The idea of a peak in the semiconductor cycle -- cell phone, semi equipment, whatever -- flies in the face of every quarter I am hearing, yet it remains a dominant theme among the mutual and hedge fund managers I listen to.
When they aren't being out and out bearish, most of the managers that come on television or talk about the market can't find a cycle that they like. But they can easily find ones they don't: namely anything having to do with cellphones and cellphone chips, because of problems with Samsung and because Action Alerts PLUS charity portfolio Apple (AAPL) is already tapped out and because there's nothing new under the sun.
First of all, cellphones are now part of a vast ecosystem that devours all sorts of chips to do everything. A cellphone that runs in conjunction with the connected home and the connected car is not some hardware device. It is a complicated machine that does all sorts of thinking and learnings for you an and is packed with chips.
It's the same thing as a car. That's not going to be a piece of hardware, it is still one more delicate piece of machinery that is loaded with chips, typically chips that are made by the same companies as those in a cellphone.
Everyone seems to want to pigeonhole Skyworks into a chipmaker for cellphones and I am not going to say that it isn't. Apple and Samsung matter tremendously to it. But Skyworks is only one acquisition away from being Broadcom (AVGO) and it's got plenty of cash to be it. In the meantime, its expansion into autos and healthcare is happening pretty quickly. Oh, and it isn't so bad to be the largest semi content in Apple, when Apple can't make enough phones.
What can I say? I thought the KLA-Tencor (KLAC) -Lam deal was exactly what was needed, given all the consolidation in the semi business. Its customers were consolidating, so it would have helped to have it be able to merge with KLA. Sure, maybe the customer said one thing to Justice and another thing to Martin, but even without KLAC these semi companies can't make what they need for more complex devices without Lam's help.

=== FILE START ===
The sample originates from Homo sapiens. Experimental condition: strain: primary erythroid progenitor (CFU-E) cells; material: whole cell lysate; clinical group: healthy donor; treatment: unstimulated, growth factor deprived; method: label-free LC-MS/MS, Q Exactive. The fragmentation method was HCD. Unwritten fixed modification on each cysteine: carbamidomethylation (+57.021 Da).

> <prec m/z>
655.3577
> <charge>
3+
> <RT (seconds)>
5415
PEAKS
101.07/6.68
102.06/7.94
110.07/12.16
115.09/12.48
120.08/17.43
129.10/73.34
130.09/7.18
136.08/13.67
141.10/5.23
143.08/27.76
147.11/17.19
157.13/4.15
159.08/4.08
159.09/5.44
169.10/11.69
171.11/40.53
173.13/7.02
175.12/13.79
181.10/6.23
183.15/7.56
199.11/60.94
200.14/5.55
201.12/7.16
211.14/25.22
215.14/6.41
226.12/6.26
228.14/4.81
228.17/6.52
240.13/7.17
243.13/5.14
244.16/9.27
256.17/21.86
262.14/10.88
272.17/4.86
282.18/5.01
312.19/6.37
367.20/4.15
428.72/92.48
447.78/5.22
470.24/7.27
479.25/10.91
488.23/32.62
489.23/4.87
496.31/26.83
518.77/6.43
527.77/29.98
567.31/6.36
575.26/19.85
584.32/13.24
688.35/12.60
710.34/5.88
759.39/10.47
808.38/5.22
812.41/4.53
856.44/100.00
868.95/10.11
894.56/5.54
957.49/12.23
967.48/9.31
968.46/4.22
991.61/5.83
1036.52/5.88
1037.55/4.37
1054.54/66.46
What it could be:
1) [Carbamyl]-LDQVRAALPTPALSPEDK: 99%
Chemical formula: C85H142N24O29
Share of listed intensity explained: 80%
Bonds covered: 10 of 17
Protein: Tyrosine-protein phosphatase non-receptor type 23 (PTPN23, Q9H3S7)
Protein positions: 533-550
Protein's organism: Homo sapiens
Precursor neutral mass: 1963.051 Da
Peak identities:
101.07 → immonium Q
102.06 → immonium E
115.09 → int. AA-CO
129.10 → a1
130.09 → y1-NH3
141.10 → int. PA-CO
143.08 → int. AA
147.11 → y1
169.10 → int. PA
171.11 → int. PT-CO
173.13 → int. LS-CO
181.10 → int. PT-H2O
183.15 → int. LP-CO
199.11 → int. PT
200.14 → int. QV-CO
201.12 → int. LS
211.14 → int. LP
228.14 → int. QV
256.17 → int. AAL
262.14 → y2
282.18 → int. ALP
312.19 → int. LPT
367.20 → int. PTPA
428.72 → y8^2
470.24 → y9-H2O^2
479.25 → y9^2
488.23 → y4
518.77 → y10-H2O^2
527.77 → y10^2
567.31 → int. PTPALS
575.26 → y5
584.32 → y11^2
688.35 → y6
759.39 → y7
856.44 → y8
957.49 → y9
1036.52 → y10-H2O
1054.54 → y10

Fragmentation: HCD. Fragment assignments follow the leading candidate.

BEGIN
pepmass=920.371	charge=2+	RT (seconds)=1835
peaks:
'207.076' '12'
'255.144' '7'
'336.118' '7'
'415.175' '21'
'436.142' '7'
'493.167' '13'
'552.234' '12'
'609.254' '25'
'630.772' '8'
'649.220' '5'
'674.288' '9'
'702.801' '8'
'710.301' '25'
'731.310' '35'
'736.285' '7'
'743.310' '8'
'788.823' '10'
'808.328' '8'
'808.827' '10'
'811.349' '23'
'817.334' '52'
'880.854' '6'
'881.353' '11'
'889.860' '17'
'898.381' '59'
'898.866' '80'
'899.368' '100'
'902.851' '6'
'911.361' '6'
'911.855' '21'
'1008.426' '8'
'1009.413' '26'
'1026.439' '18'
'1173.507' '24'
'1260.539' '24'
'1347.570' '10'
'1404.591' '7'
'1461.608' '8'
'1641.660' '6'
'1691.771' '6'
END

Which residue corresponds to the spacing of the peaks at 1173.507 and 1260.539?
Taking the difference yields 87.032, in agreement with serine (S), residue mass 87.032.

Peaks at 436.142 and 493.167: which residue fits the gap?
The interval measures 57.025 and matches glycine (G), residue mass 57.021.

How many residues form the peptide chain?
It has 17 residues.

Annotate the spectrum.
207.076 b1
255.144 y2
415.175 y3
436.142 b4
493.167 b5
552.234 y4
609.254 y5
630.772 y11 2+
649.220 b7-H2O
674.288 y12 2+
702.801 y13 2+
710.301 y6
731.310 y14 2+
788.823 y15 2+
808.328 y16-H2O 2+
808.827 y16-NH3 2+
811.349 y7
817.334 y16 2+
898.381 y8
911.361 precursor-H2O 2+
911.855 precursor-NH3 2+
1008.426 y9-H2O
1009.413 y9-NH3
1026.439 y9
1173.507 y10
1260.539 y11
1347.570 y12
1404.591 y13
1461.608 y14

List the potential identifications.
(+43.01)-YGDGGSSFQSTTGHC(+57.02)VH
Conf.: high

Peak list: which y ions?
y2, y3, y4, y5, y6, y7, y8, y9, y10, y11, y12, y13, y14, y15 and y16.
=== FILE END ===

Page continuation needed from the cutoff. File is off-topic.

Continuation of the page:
The real knock on Lam, I think, could be a slowdown in spending from the biggest semi company out there that spends on equipment, Samsung, simply because I believe that people continue to underestimate how much this Galaxy Note 7 fiasco is going to cost them. That's especially as we still haven't heard the complete fallout from the largest market, China, because of the possibility that Samsung out and out dissembled to important individuals within the 88-million strong Communist Party membership. They may have to cut back simply because of the losses for the Galaxy line.
That said, internet of things, machine learning, artificial intelligence: these aren't all software issues. They are hardware issues. They aren't peaking. They are in secular growth mode. The stocks are reflecting peaks as if they are still in the old cyclical mode of personal computers or something.
I think that's way too conservative, if not plain wrong. These companies are making too much money -- have you seen the size of their cash hoards? $7 billion for Lam and $1 billion for Skyworks with no debt-- and have too many possibilities to sell them here, now, especially going into what has long been the seasonably strong fourth quarter.